Putting Design-Build Done Right® to Work
From project conception, the California DGS used Design-Build Done Right® best practices in how the project was staffed, procured, contracted and executed. Stipends, a formal partnering process, impressive teaming and collocation set the stage for success. Mike Meredith is SPIF’s capital program manager and a DBIA national board member. “We follow DBIA best practices. That’s how we set up the selection process. We went out of our way to engage the industry through informational meetings, openly shared our critical success factors, and the industry responded overwhelmingly positively to the process,” he explained.
DGS was committed to talking through the risk from the beginning. According to Standiford, “We were never siloed about our risks. And we were never afraid to share what we thought the risks were. We had a lot of transparent meetings where we talked about concerns.” “There were no egos, you know?” explained AC Martin designer Tammy Jow. “A lot of times on large-scale projects, factions get created. But here, whenever there were tough moments or head-butting with someone, it didn’t last because we were in a big room. We always came back together and talked it out, and together we came up with a better solution.”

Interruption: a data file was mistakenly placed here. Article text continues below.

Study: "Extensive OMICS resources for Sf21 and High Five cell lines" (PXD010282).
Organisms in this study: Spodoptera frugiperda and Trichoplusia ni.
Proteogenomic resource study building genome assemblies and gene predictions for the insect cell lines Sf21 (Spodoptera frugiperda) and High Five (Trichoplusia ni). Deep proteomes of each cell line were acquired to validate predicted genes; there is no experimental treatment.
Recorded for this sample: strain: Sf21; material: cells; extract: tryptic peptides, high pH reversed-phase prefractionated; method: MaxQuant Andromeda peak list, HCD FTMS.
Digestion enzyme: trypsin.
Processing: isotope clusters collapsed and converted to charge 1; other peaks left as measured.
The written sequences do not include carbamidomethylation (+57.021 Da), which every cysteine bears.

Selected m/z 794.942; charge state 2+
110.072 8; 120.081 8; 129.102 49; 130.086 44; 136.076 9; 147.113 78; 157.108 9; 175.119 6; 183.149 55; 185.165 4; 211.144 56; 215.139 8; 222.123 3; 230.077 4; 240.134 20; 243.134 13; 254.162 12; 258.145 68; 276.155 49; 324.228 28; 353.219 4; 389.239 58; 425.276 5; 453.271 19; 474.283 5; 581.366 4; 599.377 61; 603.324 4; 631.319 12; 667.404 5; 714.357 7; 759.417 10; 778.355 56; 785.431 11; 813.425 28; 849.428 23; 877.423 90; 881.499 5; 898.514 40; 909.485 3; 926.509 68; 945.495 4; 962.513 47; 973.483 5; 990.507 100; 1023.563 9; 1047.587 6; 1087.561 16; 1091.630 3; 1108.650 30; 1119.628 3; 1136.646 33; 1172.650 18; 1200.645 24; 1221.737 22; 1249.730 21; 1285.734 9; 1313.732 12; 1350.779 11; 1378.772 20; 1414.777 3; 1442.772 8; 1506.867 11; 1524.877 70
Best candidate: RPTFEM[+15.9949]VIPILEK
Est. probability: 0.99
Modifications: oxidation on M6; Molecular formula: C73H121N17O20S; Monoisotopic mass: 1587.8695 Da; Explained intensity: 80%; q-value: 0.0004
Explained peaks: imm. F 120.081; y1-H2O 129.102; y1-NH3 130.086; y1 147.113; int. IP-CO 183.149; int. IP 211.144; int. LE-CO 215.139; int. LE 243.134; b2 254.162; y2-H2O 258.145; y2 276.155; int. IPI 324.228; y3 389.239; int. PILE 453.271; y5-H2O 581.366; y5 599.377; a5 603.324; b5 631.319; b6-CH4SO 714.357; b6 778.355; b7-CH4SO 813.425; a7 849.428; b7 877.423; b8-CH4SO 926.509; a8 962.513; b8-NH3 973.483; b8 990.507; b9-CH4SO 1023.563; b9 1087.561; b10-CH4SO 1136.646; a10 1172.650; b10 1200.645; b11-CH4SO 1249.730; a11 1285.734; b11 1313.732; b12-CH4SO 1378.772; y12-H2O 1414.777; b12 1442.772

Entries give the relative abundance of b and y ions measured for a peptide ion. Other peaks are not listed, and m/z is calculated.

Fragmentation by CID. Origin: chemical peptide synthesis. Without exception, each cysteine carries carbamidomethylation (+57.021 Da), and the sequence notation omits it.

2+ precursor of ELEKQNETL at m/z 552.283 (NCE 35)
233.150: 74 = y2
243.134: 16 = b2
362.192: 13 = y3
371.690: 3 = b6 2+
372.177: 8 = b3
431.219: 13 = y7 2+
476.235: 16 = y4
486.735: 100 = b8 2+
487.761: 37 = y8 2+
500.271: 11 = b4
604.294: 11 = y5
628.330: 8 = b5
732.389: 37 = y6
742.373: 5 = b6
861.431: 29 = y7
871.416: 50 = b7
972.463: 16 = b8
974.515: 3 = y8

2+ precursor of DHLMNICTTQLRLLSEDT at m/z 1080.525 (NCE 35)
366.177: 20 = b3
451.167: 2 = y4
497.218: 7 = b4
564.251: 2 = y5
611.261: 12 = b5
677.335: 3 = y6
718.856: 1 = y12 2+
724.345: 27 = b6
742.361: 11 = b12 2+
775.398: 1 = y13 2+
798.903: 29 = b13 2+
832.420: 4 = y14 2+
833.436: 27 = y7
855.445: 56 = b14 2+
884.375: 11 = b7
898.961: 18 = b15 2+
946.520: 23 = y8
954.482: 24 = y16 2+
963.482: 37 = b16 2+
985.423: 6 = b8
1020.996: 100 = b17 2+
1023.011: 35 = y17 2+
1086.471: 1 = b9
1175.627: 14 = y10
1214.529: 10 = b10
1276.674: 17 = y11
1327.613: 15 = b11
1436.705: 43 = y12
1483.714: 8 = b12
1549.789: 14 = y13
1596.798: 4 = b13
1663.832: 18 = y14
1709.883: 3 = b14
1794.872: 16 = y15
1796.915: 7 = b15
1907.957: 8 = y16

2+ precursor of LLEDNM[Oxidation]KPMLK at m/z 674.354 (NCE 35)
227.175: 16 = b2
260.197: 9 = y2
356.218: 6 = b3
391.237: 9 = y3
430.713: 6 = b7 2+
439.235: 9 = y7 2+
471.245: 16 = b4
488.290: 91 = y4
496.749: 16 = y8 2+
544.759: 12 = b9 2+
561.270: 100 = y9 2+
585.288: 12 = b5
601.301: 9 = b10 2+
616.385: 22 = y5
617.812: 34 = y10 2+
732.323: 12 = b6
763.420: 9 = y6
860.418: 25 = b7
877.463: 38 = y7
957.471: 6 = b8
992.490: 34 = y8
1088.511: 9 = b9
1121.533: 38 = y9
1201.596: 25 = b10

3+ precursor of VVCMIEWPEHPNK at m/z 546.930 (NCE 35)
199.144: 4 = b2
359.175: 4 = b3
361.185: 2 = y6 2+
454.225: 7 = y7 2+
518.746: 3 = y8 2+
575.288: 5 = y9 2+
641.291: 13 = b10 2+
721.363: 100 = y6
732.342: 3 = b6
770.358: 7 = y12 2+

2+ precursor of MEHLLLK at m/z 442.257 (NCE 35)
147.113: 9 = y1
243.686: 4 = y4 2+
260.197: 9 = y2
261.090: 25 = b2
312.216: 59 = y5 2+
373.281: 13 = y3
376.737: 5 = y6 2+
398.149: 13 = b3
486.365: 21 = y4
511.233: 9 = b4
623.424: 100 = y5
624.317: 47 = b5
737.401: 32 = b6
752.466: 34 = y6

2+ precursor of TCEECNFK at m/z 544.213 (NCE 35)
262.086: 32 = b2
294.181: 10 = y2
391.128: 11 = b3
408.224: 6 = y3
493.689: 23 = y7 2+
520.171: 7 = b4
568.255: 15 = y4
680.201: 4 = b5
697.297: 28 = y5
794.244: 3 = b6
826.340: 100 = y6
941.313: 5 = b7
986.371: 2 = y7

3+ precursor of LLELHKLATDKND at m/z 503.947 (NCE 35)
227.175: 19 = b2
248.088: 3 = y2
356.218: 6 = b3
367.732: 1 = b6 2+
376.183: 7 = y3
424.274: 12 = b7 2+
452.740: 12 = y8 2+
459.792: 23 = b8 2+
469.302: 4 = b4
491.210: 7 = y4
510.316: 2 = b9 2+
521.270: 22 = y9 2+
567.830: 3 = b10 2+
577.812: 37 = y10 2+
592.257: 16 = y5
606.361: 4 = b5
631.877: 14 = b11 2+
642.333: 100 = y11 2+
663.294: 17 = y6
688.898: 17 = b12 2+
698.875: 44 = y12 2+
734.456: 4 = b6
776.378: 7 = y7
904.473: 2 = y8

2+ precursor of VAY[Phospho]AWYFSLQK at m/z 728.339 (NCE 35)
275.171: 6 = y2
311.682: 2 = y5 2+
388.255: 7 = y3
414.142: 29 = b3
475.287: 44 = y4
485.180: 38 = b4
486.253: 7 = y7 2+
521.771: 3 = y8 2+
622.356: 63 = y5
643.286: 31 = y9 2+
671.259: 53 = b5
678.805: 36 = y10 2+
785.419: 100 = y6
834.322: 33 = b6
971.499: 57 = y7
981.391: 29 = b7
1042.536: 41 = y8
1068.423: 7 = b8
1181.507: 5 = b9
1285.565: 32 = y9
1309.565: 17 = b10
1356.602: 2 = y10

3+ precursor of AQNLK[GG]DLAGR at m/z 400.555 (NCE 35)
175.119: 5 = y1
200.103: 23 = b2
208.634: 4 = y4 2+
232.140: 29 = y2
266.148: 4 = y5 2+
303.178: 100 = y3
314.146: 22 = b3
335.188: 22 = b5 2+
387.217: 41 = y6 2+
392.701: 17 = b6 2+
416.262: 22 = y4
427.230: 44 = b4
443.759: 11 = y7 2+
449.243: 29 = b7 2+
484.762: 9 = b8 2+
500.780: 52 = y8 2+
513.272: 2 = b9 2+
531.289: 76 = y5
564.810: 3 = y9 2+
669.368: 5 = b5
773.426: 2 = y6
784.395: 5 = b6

The NNRH project also included an impressive 17 DBIA-certified members in the team leadership. Meredith said the goal is to be viewed by the design-build industry as an “Owner of choice.” “All the state’s project directors and people associated with the project are DBIA certified. If you’re going to be in the SPIF program, you need to be DBIA certified. That’s why we have a deeper understanding of the overall objectives and what design-build is about.”
Beauty, Community, Resiliency and So Much More
The NNRH and its surroundings were designed to bring awareness to our vital relationship with our natural environment. Inspired by the California Delta and other significant natural icons, the building incorporates natural forms and materials throughout. For example, the striking auditorium ceiling design was modeled after the rings of a tree. It’s light-filled with expansive windows, communicating government transparency and providing natural light and views into and out of the space. It’s no surprise that this room has become one of the Governor’s favorite public venues.